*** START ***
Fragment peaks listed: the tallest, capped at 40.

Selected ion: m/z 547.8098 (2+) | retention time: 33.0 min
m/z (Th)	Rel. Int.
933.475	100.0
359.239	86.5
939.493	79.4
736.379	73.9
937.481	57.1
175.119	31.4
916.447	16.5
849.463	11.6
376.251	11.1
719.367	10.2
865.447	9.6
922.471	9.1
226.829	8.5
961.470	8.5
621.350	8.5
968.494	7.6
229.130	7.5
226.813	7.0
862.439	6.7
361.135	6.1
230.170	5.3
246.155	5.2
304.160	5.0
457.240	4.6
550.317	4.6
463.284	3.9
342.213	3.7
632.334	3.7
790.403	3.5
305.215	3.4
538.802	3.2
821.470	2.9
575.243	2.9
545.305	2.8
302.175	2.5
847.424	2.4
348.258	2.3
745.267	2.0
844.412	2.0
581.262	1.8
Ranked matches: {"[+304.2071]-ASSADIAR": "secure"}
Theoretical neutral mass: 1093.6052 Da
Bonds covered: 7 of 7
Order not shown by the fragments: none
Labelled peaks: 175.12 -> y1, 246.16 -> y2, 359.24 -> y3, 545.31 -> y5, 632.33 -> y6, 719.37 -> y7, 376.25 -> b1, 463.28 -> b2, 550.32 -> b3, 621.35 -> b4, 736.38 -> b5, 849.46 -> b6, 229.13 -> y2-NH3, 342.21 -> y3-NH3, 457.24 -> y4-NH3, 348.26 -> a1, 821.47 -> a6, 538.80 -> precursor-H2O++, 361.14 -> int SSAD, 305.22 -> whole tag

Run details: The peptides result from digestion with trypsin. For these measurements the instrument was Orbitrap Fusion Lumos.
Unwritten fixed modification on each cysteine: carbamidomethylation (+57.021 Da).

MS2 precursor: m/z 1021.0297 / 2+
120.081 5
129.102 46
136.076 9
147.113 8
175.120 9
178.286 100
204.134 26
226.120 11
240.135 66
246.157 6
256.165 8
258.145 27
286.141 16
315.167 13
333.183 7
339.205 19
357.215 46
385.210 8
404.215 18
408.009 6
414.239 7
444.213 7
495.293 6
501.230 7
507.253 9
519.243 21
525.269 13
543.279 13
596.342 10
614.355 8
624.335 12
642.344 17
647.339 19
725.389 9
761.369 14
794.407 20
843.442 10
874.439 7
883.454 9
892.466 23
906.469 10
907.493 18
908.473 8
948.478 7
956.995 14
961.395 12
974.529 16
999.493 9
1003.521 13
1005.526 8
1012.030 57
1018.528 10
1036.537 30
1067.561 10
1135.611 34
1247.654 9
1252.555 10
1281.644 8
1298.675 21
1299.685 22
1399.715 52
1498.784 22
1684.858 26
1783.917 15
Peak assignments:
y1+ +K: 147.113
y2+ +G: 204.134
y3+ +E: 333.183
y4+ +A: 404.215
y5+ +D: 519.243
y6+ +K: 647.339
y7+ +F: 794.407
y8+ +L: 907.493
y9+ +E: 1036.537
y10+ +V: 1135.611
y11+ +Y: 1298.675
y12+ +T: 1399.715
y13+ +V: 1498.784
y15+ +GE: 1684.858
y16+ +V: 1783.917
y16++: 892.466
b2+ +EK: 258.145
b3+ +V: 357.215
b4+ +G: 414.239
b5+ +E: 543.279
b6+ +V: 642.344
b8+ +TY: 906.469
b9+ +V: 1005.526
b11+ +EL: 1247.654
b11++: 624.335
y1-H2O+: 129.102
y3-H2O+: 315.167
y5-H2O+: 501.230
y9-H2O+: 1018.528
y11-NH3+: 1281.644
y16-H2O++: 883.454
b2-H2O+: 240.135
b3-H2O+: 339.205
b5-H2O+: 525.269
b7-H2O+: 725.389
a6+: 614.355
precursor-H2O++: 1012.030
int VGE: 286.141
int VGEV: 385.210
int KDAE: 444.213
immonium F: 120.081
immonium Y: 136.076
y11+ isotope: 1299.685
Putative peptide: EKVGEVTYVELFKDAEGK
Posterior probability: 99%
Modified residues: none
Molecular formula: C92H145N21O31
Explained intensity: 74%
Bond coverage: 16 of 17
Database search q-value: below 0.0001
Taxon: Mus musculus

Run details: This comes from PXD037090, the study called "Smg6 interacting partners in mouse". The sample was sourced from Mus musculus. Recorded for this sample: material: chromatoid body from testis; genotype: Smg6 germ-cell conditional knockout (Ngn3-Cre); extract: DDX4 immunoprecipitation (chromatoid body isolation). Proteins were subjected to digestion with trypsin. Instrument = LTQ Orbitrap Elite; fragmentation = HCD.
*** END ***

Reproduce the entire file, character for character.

Fragment peaks listed: the tallest, capped at 40.

Selected ion: m/z 547.8098 (2+) | retention time: 33.0 min
m/z (Th)	Rel. Int.
933.475	100.0
359.239	86.5
939.493	79.4
736.379	73.9
937.481	57.1
175.119	31.4
916.447	16.5
849.463	11.6
376.251	11.1
719.367	10.2
865.447	9.6
922.471	9.1
226.829	8.5
961.470	8.5
621.350	8.5
968.494	7.6
229.130	7.5
226.813	7.0
862.439	6.7
361.135	6.1
230.170	5.3
246.155	5.2
304.160	5.0
457.240	4.6
550.317	4.6
463.284	3.9
342.213	3.7
632.334	3.7
790.403	3.5
305.215	3.4
538.802	3.2
821.470	2.9
575.243	2.9
545.305	2.8
302.175	2.5
847.424	2.4
348.258	2.3
745.267	2.0
844.412	2.0
581.262	1.8
Ranked matches: {"[+304.2071]-ASSADIAR": "secure"}
Theoretical neutral mass: 1093.6052 Da
Bonds covered: 7 of 7
Order not shown by the fragments: none
Labelled peaks: 175.12 -> y1, 246.16 -> y2, 359.24 -> y3, 545.31 -> y5, 632.33 -> y6, 719.37 -> y7, 376.25 -> b1, 463.28 -> b2, 550.32 -> b3, 621.35 -> b4, 736.38 -> b5, 849.46 -> b6, 229.13 -> y2-NH3, 342.21 -> y3-NH3, 457.24 -> y4-NH3, 348.26 -> a1, 821.47 -> a6, 538.80 -> precursor-H2O++, 361.14 -> int SSAD, 305.22 -> whole tag

Run details: The peptides result from digestion with trypsin. For these measurements the instrument was Orbitrap Fusion Lumos.
Unwritten fixed modification on each cysteine: carbamidomethylation (+57.021 Da).

MS2 precursor: m/z 1021.0297 / 2+
120.081 5
129.102 46
136.076 9
147.113 8
175.120 9
178.286 100
204.134 26
226.120 11
240.135 66
246.157 6
256.165 8
258.145 27
286.141 16
315.167 13
333.183 7
339.205 19
357.215 46
385.210 8
404.215 18
408.009 6
414.239 7
444.213 7
495.293 6
501.230 7
507.253 9
519.243 21
525.269 13
543.279 13
596.342 10
614.355 8
624.335 12
642.344 17
647.339 19
725.389 9
761.369 14
794.407 20
843.442 10
874.439 7
883.454 9
892.466 23
906.469 10
907.493 18
908.473 8
948.478 7
956.995 14
961.395 12
974.529 16
999.493 9
1003.521 13
1005.526 8
1012.030 57
1018.528 10
1036.537 30
1067.561 10
1135.611 34
1247.654 9
1252.555 10
1281.644 8
1298.675 21
1299.685 22
1399.715 52
1498.784 22
1684.858 26
1783.917 15
Peak assignments:
y1+ +K: 147.113
y2+ +G: 204.134
y3+ +E: 333.183
y4+ +A: 404.215
y5+ +D: 519.243
y6+ +K: 647.339
y7+ +F: 794.407
y8+ +L: 907.493
y9+ +E: 1036.537
y10+ +V: 1135.611
y11+ +Y: 1298.675
y12+ +T: 1399.715
y13+ +V: 1498.784
y15+ +GE: 1684.858
y16+ +V: 1783.917
y16++: 892.466
b2+ +EK: 258.145
b3+ +V: 357.215
b4+ +G: 414.239
b5+ +E: 543.279
b6+ +V: 642.344
b8+ +TY: 906.469
b9+ +V: 1005.526
b11+ +EL: 1247.654
b11++: 624.335
y1-H2O+: 129.102
y3-H2O+: 315.167
y5-H2O+: 501.230
y9-H2O+: 1018.528
y11-NH3+: 1281.644
y16-H2O++: 883.454
b2-H2O+: 240.135
b3-H2O+: 339.205
b5-H2O+: 525.269
b7-H2O+: 725.389
a6+: 614.355
precursor-H2O++: 1012.030
int VGE: 286.141
int VGEV: 385.210
int KDAE: 444.213
immonium F: 120.081
immonium Y: 136.076
y11+ isotope: 1299.685
Putative peptide: EKVGEVTYVELFKDAEGK
Posterior probability: 99%
Modified residues: none
Molecular formula: C92H145N21O31
Explained intensity: 74%
Bond coverage: 16 of 17
Database search q-value: below 0.0001
Taxon: Mus musculus

Run details: This comes from PXD037090, the study called "Smg6 interacting partners in mouse". The sample was sourced from Mus musculus. Recorded for this sample: material: chromatoid body from testis; genotype: Smg6 germ-cell conditional knockout (Ngn3-Cre); extract: DDX4 immunoprecipitation (chromatoid body isolation). Proteins were subjected to digestion with trypsin. Instrument = LTQ Orbitrap Elite; fragmentation = HCD.